9 2000 = 100 CASE STUD: From 12/2007 to 6/2009, real GD fell 4.7% Unemployment rose from 4.4% in 5/2007 to 10.0% in 10/2009 The housing market played a central role in this recession 48 CASE STUD: Consequences of housing market crash: Millions of homeowners underwater owed more than house was worth. Millions of mortgage defaults and foreclosures. Banks selling foreclosed houses increased surplus and downward price pressures. Housing crash badly damaged construction industry: 2010 unemployment rate was 20.6% in construction vs. 9.6% overall. 51 CASE STUD: Case-Shiller Home rice Index CASE STUD: Consequences of housing market crash: Mortgage-backed securities became toxic, heavy losses for institutions that purchased them, widespread failures of banks and other financial institutions. Sharply rising unemployment and falling GD CASE STUD: Rising house prices during due to: low interest rates easier credit for sub-prime borrowers government policies to increase homeownership securitization of mortgages: Investment banks purchased mortgages from lenders, created securities backed by these mortgages, sold the securities to banks, insurance companies, and other investors. Mortgage-backed securities perceived as safe, since house prices never fall. 50 CASE STUD: The policy response: Federal Reserve reduced Fed Funds rate target to near zero. Federal Reserve purchased mortgage-backed securities and other private loans. U.S. Treasury injected capital into the banking system to increase banks liquidity and solvency in hopes of staving off a credit crunch. Fiscal policymakers increased government spending and reduced taxes by $800 billion. 53 9

10 The Effects of a Shift in Event: Oil prices rise 1. Increases costs, shifts (assume constant) 2. shifts left 3. SR eq m at point B. higher, lower, unemp higher From A to B, stagflation, a period of falling output and rising prices. 2 1 B 2 N A John Maynard Keynes, The General Theory of Employment, Interest, and Money, 1936 Argued recessions and depressions can result from inadequate demand; policymakers should shift. Famous critique of classical theory: The long run is a misleading guide to current affairs. In the long run, we are all dead. Economists set themselves too easy, too useless a task if in tempestuous seasons they can only tell us when the storm is long past, the ocean will be flat. 57 Accommodating an Adverse Shift in If policymakers do nothing, 4. Low employment causes wages to fall, shifts right, until LR eq m at A. Or, policymakers could use fiscal or monetary policy to increase and accommodate the AS shift: back to N, but permanently higher B 2 N C A CONCLUSION This chapter has introduced the model of aggregate demand and aggregate supply, which helps explain economic fluctuations. Keep in mind: these fluctuations are deviations from the long-run trends explained by the models we learned in previous chapters. In the next chapter, we will learn how policymakers can affect aggregate demand with fiscal and monetary policy The 1970s Oil Shocks and Their Effects Summary Real oil prices CI Real GD # of unemployed persons % + 21% 0.7% million % + 26% + 2.9% million 56 Short-run fluctuations in GD and other macroeconomic quantities are irregular and unpredictable. Recessions are periods of falling real GD and rising unemployment. Economists analyze fluctuations using the model of aggregate demand and aggregate supply. The aggregate demand curve slopes downward because a change in the price level has a wealth effect on consumption, an interest-rate effect on investment, and an exchange-rate effect on net exports. 10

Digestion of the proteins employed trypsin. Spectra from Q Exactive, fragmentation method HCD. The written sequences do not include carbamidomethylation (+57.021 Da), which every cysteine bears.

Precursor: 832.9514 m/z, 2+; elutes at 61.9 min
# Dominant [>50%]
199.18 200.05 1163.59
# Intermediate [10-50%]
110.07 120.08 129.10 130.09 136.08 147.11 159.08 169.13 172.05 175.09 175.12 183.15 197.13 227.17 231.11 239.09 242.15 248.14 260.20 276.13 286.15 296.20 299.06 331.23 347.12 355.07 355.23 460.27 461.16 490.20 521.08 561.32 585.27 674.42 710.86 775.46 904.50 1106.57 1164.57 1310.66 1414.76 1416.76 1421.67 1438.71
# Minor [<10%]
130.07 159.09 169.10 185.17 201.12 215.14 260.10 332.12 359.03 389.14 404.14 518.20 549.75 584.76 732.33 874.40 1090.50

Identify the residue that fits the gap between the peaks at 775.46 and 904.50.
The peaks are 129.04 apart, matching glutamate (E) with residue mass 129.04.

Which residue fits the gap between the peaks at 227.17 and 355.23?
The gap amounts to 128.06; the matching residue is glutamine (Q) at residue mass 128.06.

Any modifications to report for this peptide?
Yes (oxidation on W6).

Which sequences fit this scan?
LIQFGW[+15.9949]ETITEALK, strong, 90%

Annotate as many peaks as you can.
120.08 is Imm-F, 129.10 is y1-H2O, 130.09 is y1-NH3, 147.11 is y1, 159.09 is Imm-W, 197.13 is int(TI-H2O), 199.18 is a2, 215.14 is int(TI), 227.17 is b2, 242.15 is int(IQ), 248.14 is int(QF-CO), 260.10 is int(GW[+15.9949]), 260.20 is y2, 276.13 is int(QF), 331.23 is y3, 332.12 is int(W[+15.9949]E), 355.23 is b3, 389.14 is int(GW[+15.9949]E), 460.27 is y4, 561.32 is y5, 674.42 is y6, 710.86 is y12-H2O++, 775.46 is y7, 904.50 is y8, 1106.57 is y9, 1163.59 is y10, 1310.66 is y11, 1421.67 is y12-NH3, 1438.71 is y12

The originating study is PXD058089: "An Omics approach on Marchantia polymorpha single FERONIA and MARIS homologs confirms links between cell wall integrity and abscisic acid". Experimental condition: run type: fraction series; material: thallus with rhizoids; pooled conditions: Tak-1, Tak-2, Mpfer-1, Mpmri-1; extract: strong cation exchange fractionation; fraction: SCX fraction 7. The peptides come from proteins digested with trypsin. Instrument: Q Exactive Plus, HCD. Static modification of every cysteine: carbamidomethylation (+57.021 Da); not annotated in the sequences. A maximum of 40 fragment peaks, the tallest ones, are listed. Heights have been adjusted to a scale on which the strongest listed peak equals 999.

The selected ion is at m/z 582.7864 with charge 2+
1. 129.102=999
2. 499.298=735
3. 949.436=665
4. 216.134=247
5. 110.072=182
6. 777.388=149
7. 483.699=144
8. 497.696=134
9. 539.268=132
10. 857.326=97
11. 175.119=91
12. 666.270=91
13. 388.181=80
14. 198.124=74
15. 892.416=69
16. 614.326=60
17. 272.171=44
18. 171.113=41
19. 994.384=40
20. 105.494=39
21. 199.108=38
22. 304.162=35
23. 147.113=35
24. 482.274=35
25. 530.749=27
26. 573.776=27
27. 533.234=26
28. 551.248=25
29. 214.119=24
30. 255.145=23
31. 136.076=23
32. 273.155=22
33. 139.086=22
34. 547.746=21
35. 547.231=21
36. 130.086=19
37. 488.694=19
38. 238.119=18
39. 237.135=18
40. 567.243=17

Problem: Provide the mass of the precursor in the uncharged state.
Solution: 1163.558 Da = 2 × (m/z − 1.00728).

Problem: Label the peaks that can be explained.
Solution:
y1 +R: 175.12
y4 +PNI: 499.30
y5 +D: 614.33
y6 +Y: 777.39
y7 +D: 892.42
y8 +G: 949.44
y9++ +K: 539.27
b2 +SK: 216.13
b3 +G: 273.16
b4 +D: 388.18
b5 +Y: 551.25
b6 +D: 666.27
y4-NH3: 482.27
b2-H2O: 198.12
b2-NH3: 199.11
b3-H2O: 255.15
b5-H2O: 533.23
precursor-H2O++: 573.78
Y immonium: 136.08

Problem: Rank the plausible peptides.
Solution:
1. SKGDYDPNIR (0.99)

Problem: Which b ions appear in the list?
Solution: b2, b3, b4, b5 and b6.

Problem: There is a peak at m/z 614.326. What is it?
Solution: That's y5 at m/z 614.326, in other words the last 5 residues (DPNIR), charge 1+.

11 Summary Anything that changes C, I, G, or NX except a change in the price level will shift the aggregate demand curve. The long-run aggregate supply curve is vertical because changes in the price level do not affect output in the long run. In the long run, output is determined by labor, capital, natural resources, and technology; changes in any of these will shift the long-run aggregate supply curve. Summary A fall in aggregate supply results in stagflation falling output and rising prices. Wages, prices, and perceptions adjust over time, and the economy recovers. Summary In the short run, output deviates from its natural rate when the price level is different than expected, leading to an upward-sloping shortrun aggregate supply curve. The three theories proposed to explain this upward slope are the sticky wage theory, the sticky price theory, and the misperceptions theory. The short-run aggregate-supply curve shifts in response to changes in the expected price level and to anything that shifts the long-run aggregate supply curve. Summary Economic fluctuations are caused by shifts in aggregate demand and aggregate supply. When aggregate demand falls, output and the price level fall in the short run. Over time, a change in expectations causes wages, prices, and perceptions to adjust, and the short-run aggregate supply curve shifts rightward. In the long run, the economy returns to the natural rates of output and unemployment, but with a lower price level. 11